In Los Angeles, Milo Dean (Bill Hader) writes a suicide note — “To whom it may concern: See ya later [smiley face]” — and slashes his wrist. Across the continent, in Nyack, N.Y., Milo’s twin sister Maggie (Kristen Wiig) is ready to swallow a ton of sleeping pills when she hears of Milo’s grand gesture. That brings Milo back to Nyack, after a decade’s estrangement, in Craig Johnson’s Sundance export The Skeleton Twins.
And no, for two of Saturday Night Live‘s finest, this is not an extended riff of old characters — Stefon meets Gilly. Skeleton is a drama, often erupting in painful laughs, about the closest relationship some people ever know: with their siblings. The movie also provides solid evidence that at least two gifted farceurs can display emotional range well beyond the demands of a Lorne Michaels skit-com.
(WATCH: The trailer for The Skeleton Twins)
You may recall two Laura Linney troubled-sibs movies of a while back: her brother played by Mark Ruffalo in You Can Count on Me and Philip Seymour Hoffman in The Savages. As fraternal twins — womb-mates — Milo and Maggie have an even closer kinship-rivalry and a special backstory. Their loving father, who called them “the gruesome twosome,” jumped off a bride when they were 14; their adult lives have been a roundabout journey, either to find the Edenic innocence of their preteen years or to join Dad, wherever he went.
(READ: Jess Cagle’s tribute to Laura Linney in You Can Count on Me)
Milo, who went to L.A. to be an actor but had to settle for waiter gigs, has mastered the wicked banter of his kind. Like the title characters in Paul Rudnick’s play Jeffrey, Milo believes that a gay man’s weapons are “Irony. Adjectives. Eyebrows.” He tells Maggie’s husband Lance (Luke Wilson), who’s eager to have children, that he “can’t wait to be the creepy gay uncle.” Hader goes full Stefon just twice: in blond-wig drag at a Halloween parade and when trying to cheer Maggie up with a duo lip-synching to Jefferson Starship’s “Nothing’s Gonna Stop Us Now.” (Karaokeing to an old pop hit is a corny film trope, but it worked for Jon Cryer in Pretty in Pink and Mike Myers in Wayne’s World, and it’s effective here as well.) Yet coming home has its frustrations. He goes to a local gay bar only to find it’s “Dyke Night.” And renewing his first affair, with high school English teacher Rich (Ty Burrell), is slightly complicated by Rich’s status as a husband and father.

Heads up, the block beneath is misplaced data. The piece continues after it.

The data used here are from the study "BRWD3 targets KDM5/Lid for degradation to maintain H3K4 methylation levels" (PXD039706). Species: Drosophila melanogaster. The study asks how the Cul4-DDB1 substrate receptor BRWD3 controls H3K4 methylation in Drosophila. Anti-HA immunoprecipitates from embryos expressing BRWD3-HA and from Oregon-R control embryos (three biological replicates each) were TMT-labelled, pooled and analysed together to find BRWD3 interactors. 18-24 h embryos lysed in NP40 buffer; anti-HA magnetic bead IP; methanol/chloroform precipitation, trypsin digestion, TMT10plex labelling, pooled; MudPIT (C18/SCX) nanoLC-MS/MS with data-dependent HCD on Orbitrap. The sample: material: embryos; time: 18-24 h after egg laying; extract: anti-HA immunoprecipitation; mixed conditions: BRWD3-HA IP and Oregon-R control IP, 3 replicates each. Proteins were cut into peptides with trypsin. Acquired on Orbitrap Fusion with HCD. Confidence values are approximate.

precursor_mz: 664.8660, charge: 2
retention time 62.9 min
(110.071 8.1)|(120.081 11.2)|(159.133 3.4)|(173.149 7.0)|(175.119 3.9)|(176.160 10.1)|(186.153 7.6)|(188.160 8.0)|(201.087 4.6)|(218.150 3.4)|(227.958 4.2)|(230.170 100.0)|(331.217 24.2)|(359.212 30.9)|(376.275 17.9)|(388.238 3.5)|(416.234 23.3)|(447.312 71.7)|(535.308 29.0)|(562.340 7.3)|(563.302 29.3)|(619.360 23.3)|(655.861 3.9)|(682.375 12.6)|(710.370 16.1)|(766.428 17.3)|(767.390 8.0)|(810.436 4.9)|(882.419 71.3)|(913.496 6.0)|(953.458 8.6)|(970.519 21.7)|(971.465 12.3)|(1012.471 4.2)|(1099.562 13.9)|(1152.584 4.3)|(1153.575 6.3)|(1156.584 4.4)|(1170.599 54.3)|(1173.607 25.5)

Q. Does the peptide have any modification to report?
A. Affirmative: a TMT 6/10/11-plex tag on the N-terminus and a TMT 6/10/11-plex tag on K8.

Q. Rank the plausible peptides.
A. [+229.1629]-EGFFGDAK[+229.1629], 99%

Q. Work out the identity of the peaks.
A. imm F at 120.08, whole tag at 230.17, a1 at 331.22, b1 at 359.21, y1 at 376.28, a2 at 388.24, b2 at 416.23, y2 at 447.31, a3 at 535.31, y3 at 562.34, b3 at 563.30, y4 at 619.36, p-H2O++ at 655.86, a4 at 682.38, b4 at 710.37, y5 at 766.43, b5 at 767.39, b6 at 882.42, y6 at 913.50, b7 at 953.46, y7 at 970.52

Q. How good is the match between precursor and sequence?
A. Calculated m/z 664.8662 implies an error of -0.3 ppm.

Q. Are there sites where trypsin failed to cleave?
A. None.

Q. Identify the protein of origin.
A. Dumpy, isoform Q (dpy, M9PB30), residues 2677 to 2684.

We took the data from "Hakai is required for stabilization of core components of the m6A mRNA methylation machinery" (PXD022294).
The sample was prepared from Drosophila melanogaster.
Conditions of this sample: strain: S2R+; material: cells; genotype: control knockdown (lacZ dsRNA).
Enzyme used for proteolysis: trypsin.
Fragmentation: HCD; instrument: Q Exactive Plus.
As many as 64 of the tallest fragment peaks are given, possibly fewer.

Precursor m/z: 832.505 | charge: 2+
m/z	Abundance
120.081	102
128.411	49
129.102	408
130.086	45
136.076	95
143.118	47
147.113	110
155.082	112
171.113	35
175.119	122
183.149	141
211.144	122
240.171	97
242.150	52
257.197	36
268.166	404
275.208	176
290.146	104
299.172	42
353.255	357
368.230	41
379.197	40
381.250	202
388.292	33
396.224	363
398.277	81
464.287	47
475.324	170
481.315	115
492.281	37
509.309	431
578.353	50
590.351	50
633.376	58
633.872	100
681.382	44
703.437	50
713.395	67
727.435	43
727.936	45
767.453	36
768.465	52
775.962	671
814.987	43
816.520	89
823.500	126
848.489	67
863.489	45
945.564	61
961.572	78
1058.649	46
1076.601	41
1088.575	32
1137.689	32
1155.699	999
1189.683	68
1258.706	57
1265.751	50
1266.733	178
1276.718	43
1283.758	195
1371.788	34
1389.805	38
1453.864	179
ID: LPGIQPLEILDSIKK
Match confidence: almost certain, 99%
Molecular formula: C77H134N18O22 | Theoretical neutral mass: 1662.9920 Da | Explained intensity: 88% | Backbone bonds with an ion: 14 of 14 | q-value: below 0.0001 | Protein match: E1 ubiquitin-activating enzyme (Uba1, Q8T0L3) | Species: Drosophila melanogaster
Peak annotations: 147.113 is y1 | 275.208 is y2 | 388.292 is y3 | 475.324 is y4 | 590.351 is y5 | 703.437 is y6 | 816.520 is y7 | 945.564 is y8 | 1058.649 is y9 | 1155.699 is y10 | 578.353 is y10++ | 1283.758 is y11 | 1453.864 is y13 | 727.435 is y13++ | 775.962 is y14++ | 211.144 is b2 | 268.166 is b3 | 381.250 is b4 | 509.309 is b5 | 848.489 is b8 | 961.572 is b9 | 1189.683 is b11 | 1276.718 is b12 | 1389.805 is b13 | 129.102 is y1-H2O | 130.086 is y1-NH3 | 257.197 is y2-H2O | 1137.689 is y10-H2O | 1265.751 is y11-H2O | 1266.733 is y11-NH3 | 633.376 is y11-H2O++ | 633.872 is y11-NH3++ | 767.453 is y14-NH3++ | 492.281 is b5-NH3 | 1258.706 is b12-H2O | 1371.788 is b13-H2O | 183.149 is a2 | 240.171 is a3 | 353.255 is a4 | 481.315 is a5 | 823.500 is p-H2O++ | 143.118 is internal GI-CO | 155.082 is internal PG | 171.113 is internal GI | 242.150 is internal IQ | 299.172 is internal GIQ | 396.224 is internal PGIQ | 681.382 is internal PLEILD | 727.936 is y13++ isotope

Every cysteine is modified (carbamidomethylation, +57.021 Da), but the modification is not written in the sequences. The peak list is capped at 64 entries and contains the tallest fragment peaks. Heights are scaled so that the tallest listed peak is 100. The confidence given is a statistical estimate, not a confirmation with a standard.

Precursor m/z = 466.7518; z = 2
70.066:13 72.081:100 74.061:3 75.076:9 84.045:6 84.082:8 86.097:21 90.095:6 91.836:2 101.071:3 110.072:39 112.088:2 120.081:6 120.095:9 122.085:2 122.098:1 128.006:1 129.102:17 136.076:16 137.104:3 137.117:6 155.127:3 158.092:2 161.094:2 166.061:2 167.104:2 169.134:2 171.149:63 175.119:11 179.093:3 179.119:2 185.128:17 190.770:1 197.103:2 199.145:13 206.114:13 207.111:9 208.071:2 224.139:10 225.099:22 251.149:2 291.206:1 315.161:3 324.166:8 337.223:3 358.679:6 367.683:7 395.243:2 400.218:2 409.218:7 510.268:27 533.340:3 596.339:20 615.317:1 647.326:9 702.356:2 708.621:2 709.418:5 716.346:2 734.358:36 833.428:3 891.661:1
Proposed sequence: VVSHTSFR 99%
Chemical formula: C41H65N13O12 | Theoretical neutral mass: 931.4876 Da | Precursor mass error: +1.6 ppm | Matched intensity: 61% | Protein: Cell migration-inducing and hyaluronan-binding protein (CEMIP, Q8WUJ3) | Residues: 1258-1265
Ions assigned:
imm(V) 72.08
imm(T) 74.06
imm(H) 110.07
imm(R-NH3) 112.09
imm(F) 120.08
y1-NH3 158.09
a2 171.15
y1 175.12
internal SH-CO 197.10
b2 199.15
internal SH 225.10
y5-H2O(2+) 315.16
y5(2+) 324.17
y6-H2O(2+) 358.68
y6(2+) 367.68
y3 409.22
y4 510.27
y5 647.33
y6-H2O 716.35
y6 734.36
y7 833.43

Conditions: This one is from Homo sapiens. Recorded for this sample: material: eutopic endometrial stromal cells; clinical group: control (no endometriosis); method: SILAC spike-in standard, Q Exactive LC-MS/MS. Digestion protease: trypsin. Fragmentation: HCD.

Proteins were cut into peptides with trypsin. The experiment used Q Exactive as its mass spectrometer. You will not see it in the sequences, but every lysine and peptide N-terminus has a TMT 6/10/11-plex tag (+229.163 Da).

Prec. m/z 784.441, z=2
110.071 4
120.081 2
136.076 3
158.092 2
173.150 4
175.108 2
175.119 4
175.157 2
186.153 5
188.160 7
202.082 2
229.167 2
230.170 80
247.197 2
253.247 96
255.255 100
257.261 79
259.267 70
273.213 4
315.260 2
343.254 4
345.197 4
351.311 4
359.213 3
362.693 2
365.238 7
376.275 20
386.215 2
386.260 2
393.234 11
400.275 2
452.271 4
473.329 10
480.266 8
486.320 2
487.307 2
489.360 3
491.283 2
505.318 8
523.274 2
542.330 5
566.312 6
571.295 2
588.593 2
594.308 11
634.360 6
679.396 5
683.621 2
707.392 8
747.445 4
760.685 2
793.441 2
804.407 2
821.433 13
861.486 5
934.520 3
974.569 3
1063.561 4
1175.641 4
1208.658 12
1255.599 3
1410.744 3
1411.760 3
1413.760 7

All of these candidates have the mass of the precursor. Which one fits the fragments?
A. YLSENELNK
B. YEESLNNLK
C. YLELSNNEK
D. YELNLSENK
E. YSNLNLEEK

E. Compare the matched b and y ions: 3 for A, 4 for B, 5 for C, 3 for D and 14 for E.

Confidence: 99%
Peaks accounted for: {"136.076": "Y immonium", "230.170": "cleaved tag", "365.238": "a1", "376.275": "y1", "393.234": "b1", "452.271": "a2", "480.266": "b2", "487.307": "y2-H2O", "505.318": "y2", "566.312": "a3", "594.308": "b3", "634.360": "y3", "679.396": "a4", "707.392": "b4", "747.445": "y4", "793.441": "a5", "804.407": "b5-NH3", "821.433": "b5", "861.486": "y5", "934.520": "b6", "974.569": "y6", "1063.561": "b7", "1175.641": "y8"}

While Milo wears his disease (his depression, not his gayness) like a combat medal, Maggie is a walking wound with a skin-colored Band-Aid. She hides her grief behind a suburban housewife’s little festival of passive-aggressive behavior. In a particularly desperate moment, she screams into a pillow. And when she tells Lance “I love you,” she means “I want to love you but can’t.” Lance, who everyone agrees is the most decent guy in the world, has a knitted-brow heartiness that grates on Maggie. Not his fault: his jock adolescence matured into love for this sweet, strange woman he can’t quite understand. He doesn’t know she’s cheating on him in two ways: by falling into the occasional random affair and by taking birth control pills. Bringing a new Maggie or Milo into the world is a prospect she’s not especially keen on.
At this year’s Venice Film Festival, one big theme was shotgun suicides. The Skeleton Twins has a subtler vibe: it sees life as the parentheses between suicide attempts. Milo and Maggie endure lives of quiet desperation — stricken looks punctuated by a tray of glasses dropped to the floor (by the twins’ mother, played with an airy overbearing by Joanna Gleason). Nearly from the start, it’s clear that they can relax only when playing the giddy games of their youth and that their sole soul mates are each other. The rest, including Lance and Rich, are mere interlopers, stirring jealousy and resentment. In one of their games, when Maggie dons an orthodontic mask and asks Milo, “Will you go to the prom with me?,” you get the feeling she is mostly not kidding. She needs him as her date and her literal life support.
Johnson and his fellow scripter Mark Heyman (who also cowrote the doppelgänger drama Black Swan) go a little heavy on the objective correlatives, including a pair of goldfish gasping for life. And they toss away all plausibility for the final scene — unless that’s a reference to Ambrose Bierce’s “An Occurrence at Owl Creek Bridge.” (Sorry to be so cryptic; trying to avoid spoilers.)
But the characters and their anxieties are for the most part nicely judged. Besides, The Skeleton Twins is essentially a showcase, a product reel, for Hader’s and Wiig’s emergence from the comedy straitjacket. He does it by mixing effusion and despair, she by subtly displaying an X-ray of a “normal” woman’s crippling anxieties. Maggie might be a figure from a John Cheever story, crying softly in an effort to wake up from the suburban American dream. It’s no fun being a grownup; she wants to return to the bliss of a twin childhood, or to take another dip with Milo in the amniotic fluid that provided the best time of her life — their lives.